Mindset more than anything else is the best predictor of success. Contrary to popular belief, high achievement isn’t merely a product of talent or ability.
It is important to note that, our internal beliefs about our own abilities, skills, and potential actually fuel behavioral patterns and hence predict our success.
Leading Stanford psychologist Carol Dweck argues that the pivotal quality separating successful people from their unsuccessful counterparts is whether they think their intelligence can be developed versus believing it is fixed.
Hence, as a teacher, aside from dealing with tutoring challenges, there is a need for you to know how you can give a new life to your teaching without sleepless nights, sacrificing time or losing your sanity.
Let’s talk about how to do this:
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1. Be a professional at all times.
Dress appropriately for your teaching environment. Keep your teaching materials and lesson environment organized. Spend time preparing for each day of teaching. Show respect when talking with your colleagues and students. Think about what it means to be a professional teacher and try to live up to that model.
It sometimes helps to think about one of your past teachers who you would describe as a true professional. Try to think about how you could in some ways mimic their behaviors in your own teaching and career.
2. Laugh and keep your sense of humor.
Try to teach your students that learning doesn’t have to be serious 24/7. If you do something that is funny or goofy, then laugh at yourself. Being a bit self-deprecating will make your students more comfortable with you. If you incorporate humor or jokes into your lesson plans, then your students will likely remember the material better as well.
3. Repeat positive mantras on bad days.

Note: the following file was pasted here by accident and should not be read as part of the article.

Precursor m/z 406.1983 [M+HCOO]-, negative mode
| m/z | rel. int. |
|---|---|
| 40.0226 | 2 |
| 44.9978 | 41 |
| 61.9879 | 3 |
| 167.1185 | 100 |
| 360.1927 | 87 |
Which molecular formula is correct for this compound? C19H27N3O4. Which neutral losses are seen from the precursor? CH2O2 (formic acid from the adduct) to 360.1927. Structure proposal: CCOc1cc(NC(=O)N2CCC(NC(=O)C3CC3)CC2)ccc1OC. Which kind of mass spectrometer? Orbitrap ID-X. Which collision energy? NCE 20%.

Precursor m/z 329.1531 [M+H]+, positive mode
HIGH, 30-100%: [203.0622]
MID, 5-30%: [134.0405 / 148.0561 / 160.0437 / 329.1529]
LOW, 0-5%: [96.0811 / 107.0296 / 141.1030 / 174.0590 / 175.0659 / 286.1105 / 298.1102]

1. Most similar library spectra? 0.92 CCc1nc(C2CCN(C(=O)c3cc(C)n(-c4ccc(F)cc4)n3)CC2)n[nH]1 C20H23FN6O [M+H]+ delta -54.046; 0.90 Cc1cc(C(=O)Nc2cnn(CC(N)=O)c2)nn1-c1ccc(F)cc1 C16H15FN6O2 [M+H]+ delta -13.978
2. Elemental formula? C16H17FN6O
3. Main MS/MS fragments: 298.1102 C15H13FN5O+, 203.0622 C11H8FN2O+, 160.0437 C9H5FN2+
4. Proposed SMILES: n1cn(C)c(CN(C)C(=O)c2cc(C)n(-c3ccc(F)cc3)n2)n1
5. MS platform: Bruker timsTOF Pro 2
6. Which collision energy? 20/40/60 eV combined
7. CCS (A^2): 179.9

Not every teaching day will go perfectly and some might even fall into the category of disaster. However, it’s important to stay positive or your students will pick up and reflect your negative energy. Take a moment to tell yourself, “It’s going to be okay,” or, “Tomorrow is a new day.” Put a smile on your face and keep going.
You might even say out loud, “I love teaching because…” and list off a few reasons. For example, think about a moment when you saw real improvement in a student’s life due to your efforts.
If it’s been a bad day for the students, too, then you might even say that you want to do a “re-set.” Tell them that you want to formally start the day over from that point forward.
4. Create good relationships with the parents of your students.
Communication is key when working with parents. Keep in touch with them via in-person conferences as well as written behavioral reports. Let them know that you are interested in their ideas and perspectives on teaching. You can also solicit their help for events and celebrations in your lessons.
Hope you’ve had a ton of value from this post. If you like what you’ve read and the information in here makes sense to you, then, please share and also leave your suggestions in the comment space below.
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